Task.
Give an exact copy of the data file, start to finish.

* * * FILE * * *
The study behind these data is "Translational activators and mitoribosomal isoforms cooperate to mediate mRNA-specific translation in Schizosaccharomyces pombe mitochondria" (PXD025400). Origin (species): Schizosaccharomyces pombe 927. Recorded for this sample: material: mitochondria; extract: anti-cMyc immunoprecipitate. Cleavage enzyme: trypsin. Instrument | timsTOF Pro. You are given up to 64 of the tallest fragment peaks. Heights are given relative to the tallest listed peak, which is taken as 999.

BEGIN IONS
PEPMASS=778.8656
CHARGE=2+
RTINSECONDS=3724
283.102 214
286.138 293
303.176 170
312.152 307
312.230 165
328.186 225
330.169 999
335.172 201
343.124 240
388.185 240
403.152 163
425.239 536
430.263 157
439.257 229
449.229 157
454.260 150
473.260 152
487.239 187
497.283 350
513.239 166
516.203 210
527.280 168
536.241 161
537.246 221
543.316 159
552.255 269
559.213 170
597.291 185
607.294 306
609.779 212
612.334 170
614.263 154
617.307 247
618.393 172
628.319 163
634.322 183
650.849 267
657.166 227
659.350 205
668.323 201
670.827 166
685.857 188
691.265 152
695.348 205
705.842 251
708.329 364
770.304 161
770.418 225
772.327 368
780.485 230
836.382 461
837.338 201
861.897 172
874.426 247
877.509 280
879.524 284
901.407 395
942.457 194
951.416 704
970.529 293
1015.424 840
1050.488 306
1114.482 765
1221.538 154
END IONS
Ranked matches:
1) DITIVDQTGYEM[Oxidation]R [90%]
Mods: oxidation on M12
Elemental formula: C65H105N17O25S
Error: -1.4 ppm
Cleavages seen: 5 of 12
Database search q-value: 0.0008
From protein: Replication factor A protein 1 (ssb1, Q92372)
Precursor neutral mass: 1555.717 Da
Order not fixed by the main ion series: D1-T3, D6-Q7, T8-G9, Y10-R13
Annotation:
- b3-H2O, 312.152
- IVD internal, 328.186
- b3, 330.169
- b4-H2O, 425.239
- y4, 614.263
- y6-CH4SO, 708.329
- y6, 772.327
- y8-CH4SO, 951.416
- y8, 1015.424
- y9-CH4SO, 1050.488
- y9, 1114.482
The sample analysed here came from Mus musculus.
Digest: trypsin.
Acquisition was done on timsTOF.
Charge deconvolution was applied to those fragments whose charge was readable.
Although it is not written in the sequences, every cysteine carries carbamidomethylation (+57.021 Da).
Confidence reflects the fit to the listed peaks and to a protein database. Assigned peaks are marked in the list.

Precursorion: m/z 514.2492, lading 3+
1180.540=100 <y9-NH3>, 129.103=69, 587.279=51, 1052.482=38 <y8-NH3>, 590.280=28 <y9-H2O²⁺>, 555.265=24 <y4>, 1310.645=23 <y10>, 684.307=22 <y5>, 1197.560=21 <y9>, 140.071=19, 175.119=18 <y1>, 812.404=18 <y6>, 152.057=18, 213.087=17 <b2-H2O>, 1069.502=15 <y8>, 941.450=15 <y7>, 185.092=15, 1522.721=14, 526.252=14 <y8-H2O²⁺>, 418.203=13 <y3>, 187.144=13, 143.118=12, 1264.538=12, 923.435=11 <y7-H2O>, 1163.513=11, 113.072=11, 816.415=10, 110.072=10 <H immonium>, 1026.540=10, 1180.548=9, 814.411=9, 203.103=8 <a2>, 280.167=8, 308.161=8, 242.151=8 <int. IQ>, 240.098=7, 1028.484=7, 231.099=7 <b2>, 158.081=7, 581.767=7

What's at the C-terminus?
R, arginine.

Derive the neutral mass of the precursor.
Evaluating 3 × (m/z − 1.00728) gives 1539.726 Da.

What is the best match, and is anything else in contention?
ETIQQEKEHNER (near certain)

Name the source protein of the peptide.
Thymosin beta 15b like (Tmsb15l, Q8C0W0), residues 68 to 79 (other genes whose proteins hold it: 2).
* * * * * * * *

The study behind these data is "Translational activators and mitoribosomal isoforms cooperate to mediate mRNA-specific translation in Schizosaccharomyces pombe mitochondria" (PXD025400). Origin (species): Schizosaccharomyces pombe 927. Recorded for this sample: material: mitochondria; extract: anti-cMyc immunoprecipitate. Cleavage enzyme: trypsin. Instrument | timsTOF Pro. You are given up to 64 of the tallest fragment peaks. Heights are given relative to the tallest listed peak, which is taken as 999.

BEGIN IONS
PEPMASS=778.8656
CHARGE=2+
RTINSECONDS=3724
283.102 214
286.138 293
303.176 170
312.152 307
312.230 165
328.186 225
330.169 999
335.172 201
343.124 240
388.185 240
403.152 163
425.239 536
430.263 157
439.257 229
449.229 157
454.260 150
473.260 152
487.239 187
497.283 350
513.239 166
516.203 210
527.280 168
536.241 161
537.246 221
543.316 159
552.255 269
559.213 170
597.291 185
607.294 306
609.779 212
612.334 170
614.263 154
617.307 247
618.393 172
628.319 163
634.322 183
650.849 267
657.166 227
659.350 205
668.323 201
670.827 166
685.857 188
691.265 152
695.348 205
705.842 251
708.329 364
770.304 161
770.418 225
772.327 368
780.485 230
836.382 461
837.338 201
861.897 172
874.426 247
877.509 280
879.524 284
901.407 395
942.457 194
951.416 704
970.529 293
1015.424 840
1050.488 306
1114.482 765
1221.538 154
END IONS
Ranked matches:
1) DITIVDQTGYEM[Oxidation]R [90%]
Mods: oxidation on M12
Elemental formula: C65H105N17O25S
Error: -1.4 ppm
Cleavages seen: 5 of 12
Database search q-value: 0.0008
From protein: Replication factor A protein 1 (ssb1, Q92372)
Precursor neutral mass: 1555.717 Da
Order not fixed by the main ion series: D1-T3, D6-Q7, T8-G9, Y10-R13
Annotation:
- b3-H2O, 312.152
- IVD internal, 328.186
- b3, 330.169
- b4-H2O, 425.239
- y4, 614.263
- y6-CH4SO, 708.329
- y6, 772.327
- y8-CH4SO, 951.416
- y8, 1015.424
- y9-CH4SO, 1050.488
- y9, 1114.482
The sample analysed here came from Mus musculus.
Digest: trypsin.
Acquisition was done on timsTOF.
Charge deconvolution was applied to those fragments whose charge was readable.
Although it is not written in the sequences, every cysteine carries carbamidomethylation (+57.021 Da).
Confidence reflects the fit to the listed peaks and to a protein database. Assigned peaks are marked in the list.

Precursorion: m/z 514.2492, lading 3+
1180.540=100 <y9-NH3>, 129.103=69, 587.279=51, 1052.482=38 <y8-NH3>, 590.280=28 <y9-H2O²⁺>, 555.265=24 <y4>, 1310.645=23 <y10>, 684.307=22 <y5>, 1197.560=21 <y9>, 140.071=19, 175.119=18 <y1>, 812.404=18 <y6>, 152.057=18, 213.087=17 <b2-H2O>, 1069.502=15 <y8>, 941.450=15 <y7>, 185.092=15, 1522.721=14, 526.252=14 <y8-H2O²⁺>, 418.203=13 <y3>, 187.144=13, 143.118=12, 1264.538=12, 923.435=11 <y7-H2O>, 1163.513=11, 113.072=11, 816.415=10, 110.072=10 <H immonium>, 1026.540=10, 1180.548=9, 814.411=9, 203.103=8 <a2>, 280.167=8, 308.161=8, 242.151=8 <int. IQ>, 240.098=7, 1028.484=7, 231.099=7 <b2>, 158.081=7, 581.767=7

What's at the C-terminus?
R, arginine.

Derive the neutral mass of the precursor.
Evaluating 3 × (m/z − 1.00728) gives 1539.726 Da.

What is the best match, and is anything else in contention?
ETIQQEKEHNER (near certain)

Name the source protein of the peptide.
Thymosin beta 15b like (Tmsb15l, Q8C0W0), residues 68 to 79 (other genes whose proteins hold it: 2).